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Systematic Review

Aromachology and Customer Behavior in Retail Stores: A Systematic Review

Department of Technology and Innovation, University of Southern Denmark, Campusvej 55, 5230 Odense M, Denmark
Department of Commerce and Marketing, Poznan University of Economics and Business, Al. Niepodległości 10, 61-875 Poznan, Poland
Author to whom correspondence should be addressed.
Appl. Sci. 2021, 11(13), 6195;
Received: 4 May 2021 / Revised: 28 June 2021 / Accepted: 28 June 2021 / Published: 3 July 2021
(This article belongs to the Special Issue Advances in Aromatization/Aromachology in Different Environments)


Interest in the use of scents in retail environments for creating better customer experiences is growing. Yet, knowledge of the effectiveness of aromachology to affect actual customer behavior and ultimately increase turnover is incomplete, as published results present inconsistencies and are often based on highly controlled environments rather than actual store environments. Situated within this context, this paper offers a systematic review on research in aromachology with a focus on effects on actual customer behavior in actual retail environments. As expected, the available research on actual environments (relative to laboratory-based studies) is limited, with only 20 articles meeting the inclusion criteria. While reported results are, overall, indicative of the positive effects of scent on customers’ emotional states and on their in-store behavior (dwell time, product choices) and attitudes (purchase intention, intention to revisit), several critical issues with the available literature emerged. These pertain primarily to a lack of sufficient methodological details (specifically on the scents, their compositions, intensity and methods of delivery), a narrow focus on scents without considering interactions with other atmospherics factors, and a general disregard of individual differences in olfaction. The review provides suggestions for addressing these shortcomings and improving the quality and actionability of this line of research.

1. Introduction

For centuries, scents have been used for religious purposes, in traditional treatments as well as in everyday life. From the very beginning of civilization, people realized that scents regarded as pleasant may have a good influence on their mood, health, and their social position perception [1]. Nowadays, scents are also widely used for business purposes and have become an interesting field of study focusing on factors influencing consumer behavior and well-being [2,3,4]. This, to a large extent, is a result of the growing interest in environmental psychology, which deals with interrelationships between individuals and their physical settings, and the way individual behaviors and experiences are affected by environmental factors [5]. An often applied approach to examine the impact of the environment on people experiences is Stimulus-Organism-Response model, which emerged in the middle of 1960s [6]. It was developed later by Mehrabian and Russell [7], who focused on three dimensions expressing the emotional state of an individual (pleasure, arousal and dominance), which results in approach or avoidance responses. That model received a lot of attention from researchers as a promising method to detect how to induce a desirable behavior in people by design of environmental settings [8]. Both service and retail companies are highly interested in creating strong and appealing in-store experiences, and the use of scents is, in this context, generally regarded as a potential source of competitive advantage [9]: for example, scents may be used to differentiate the brand in an increasingly competitive market where the usual marketing mix is not sufficient (an example being major clothing chains such as Abercrombie & Fitch and hotel companies such as Marriot being noted for their signature scents), as well as generally to provide better in-store experiences to their customers and increase their spending and likelihood of revisiting the store.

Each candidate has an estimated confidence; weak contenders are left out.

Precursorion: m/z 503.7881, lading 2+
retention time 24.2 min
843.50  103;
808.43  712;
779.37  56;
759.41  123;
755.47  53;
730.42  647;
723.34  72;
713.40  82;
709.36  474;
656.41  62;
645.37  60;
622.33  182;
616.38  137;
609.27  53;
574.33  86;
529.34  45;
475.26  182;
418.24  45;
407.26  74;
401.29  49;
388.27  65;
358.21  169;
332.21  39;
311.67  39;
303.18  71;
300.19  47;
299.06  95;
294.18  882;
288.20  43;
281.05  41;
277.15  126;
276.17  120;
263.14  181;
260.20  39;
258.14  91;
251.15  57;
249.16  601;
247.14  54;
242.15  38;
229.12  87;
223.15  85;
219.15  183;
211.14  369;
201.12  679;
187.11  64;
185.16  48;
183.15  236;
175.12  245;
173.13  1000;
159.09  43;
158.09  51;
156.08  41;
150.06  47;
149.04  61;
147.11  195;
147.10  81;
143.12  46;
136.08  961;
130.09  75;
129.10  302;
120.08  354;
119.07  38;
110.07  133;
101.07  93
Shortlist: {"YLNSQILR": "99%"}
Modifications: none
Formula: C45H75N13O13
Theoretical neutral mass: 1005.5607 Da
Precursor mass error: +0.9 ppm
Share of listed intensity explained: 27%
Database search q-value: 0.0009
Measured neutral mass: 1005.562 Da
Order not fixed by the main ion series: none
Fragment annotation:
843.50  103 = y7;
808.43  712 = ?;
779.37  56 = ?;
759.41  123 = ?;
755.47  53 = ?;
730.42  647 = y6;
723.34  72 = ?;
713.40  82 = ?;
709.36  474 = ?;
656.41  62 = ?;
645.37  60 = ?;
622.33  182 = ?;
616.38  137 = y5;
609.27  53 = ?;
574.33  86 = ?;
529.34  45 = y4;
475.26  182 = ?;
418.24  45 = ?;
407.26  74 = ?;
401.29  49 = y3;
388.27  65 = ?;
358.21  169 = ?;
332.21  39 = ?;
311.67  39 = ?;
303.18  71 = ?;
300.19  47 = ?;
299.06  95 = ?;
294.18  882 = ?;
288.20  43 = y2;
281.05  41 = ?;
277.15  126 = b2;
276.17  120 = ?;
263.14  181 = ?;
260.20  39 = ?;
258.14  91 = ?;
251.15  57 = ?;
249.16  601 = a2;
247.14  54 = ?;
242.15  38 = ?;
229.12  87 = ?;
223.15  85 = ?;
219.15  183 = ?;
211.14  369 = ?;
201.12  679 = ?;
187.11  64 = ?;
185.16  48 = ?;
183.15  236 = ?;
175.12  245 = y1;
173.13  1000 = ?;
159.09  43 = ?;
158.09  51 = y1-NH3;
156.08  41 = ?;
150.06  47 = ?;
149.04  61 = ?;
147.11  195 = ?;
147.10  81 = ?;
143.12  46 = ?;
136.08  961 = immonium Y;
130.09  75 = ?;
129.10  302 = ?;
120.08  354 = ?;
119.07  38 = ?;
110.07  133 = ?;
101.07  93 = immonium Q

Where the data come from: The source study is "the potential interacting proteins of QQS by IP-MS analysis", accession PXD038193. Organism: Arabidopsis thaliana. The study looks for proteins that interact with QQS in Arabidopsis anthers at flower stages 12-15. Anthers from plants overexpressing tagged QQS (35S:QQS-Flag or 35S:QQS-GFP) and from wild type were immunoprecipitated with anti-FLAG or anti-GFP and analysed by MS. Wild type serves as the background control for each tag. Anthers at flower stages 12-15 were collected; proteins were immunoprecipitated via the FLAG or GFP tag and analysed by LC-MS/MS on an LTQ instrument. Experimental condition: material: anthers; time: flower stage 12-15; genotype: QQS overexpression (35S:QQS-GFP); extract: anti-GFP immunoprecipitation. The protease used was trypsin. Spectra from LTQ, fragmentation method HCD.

The customer experience is a complex construct mainly because it is affected by numerous elements, only some of which are controlled by the retailer. It is based on the set of interactions between a customer and a product or/and a company and also between a customer and other customers, which generate a reaction [10,11,12]. Schmitt [13] distinguishes five types of experiences: sensory (sense), affective (feel), cognitive (think), physical (act), and social-identity (relate). Sensory experience is created by the retail outlet atmosphere (referred to as “atmospherics” and regarded as a marketing tool), which is based on the sensory channels: sight, sound, touch, and smell [14]. Additionally, the current concept of retail atmospherics—design–ambient–social–trialability (DAST)—acknowledges odors as an important ambient factor and potentially powerful instrument used for customer experience building [15].